Posted October 27, 20238:00 am
Legal Aid volunteers work with Legal Aid staff to extend Legal Aid's reach in Northeast Ohio. Learn here the #MyLegalAidStory of Tessa Gray, a longtime Legal Aid volunteer.
Before entering the halls of Howard University School of Law, Tessa Gray knew that becoming an attorney would give her the ability to help people.
“I’d grew up witnessing and hearing about injustice and I wanted to understand the dynamics of our legal system so I could understand how to reasonably combat those injustices,” said Tessa.
After becoming an attorney with Taft, Tessa attended an office presentation to learn more about volunteering with Legal Aid. That presentation encouraged Tessa to get involved.
“Pro bono work is highly encouraged at Taft, so as opportunities arose that piqued my interest, I would volunteer and get involved,” she said.
Tessa loves being able to have a tangible impact on people’s lives through volunteering and fondly remembers her first time volunteering at a Legal Aid record sealing virtual advice clinic.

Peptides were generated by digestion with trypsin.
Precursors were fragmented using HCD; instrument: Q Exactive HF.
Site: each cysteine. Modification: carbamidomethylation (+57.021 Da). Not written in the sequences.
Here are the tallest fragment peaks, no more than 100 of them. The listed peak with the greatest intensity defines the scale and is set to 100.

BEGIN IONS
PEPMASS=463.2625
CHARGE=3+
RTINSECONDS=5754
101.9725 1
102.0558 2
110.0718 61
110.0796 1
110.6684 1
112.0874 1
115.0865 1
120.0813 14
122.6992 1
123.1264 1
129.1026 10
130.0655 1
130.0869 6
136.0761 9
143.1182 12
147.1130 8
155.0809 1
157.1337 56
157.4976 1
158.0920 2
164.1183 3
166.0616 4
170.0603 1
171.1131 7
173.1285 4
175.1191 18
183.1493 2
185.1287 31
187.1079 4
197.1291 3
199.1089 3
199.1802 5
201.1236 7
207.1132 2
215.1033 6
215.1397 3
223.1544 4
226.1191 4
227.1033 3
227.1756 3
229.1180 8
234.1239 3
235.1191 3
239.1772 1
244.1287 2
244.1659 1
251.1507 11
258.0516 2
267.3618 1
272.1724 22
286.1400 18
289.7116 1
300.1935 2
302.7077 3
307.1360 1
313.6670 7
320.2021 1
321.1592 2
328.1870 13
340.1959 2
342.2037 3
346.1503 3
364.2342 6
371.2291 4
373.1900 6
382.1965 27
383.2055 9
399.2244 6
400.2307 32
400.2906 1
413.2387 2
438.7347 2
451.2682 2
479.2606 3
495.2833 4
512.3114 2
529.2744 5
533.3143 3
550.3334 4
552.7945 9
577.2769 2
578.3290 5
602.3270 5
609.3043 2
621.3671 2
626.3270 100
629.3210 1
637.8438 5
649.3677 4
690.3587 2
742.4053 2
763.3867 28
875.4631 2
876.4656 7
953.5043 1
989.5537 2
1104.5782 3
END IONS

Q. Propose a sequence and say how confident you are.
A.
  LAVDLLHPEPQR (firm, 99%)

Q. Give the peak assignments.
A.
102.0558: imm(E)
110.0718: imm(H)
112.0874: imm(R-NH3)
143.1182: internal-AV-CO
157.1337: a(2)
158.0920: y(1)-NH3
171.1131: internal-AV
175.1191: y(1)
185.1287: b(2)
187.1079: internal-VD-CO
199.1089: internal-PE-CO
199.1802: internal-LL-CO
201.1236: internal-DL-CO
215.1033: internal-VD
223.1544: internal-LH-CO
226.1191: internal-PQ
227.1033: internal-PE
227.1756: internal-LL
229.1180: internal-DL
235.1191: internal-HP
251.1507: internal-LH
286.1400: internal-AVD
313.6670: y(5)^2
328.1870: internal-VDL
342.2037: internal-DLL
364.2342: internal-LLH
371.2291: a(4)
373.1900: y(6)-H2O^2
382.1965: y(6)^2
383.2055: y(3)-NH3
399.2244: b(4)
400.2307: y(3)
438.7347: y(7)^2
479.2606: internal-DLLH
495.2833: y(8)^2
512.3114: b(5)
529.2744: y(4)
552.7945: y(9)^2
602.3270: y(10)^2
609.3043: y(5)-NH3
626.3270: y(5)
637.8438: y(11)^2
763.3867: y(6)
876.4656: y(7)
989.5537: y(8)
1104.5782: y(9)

“I remember being very nervous and re-reading the instructions over and over. I was afraid that I was going to mess something up,” said Tessa. “Then when I got on the phone with the client, it was one of the most natural conversations I’d ever had. I felt like I was genuinely making a difference and could tell how appreciative the client was. It was an experience that encouraged me to remain actively involved with the clinic.”
Tessa encourages others to volunteer, noting that pro bono work is incredibly rewarding.
“It doesn’t have to be time-consuming. Offering even a half hour or an hour of time to a project or clinic every couple of months is a small amount of time in the larger scheme of things, but that time has the potential to change someone’s quality of life,” she said. “I think if an attorney has the ability to do that and choose projects that align with their interests and skillsets, they’ll find it to be a gratifying learning experience.”
Tessa, who practices in the areas of intellectual property and franchise law, would also encourage attorneys who work in more specialized areas to still volunteer.
“You don’t need to be an expert. Most organizations have resources and other attorneys who can guide you through the processes and tell you what to do. Also, for advice clinics, sometimes you aren’t providing a legal answer or remedy. Many times, it’s providing practical guidance and counseling clients on next steps which doesn’t always necessarily involve legal action.”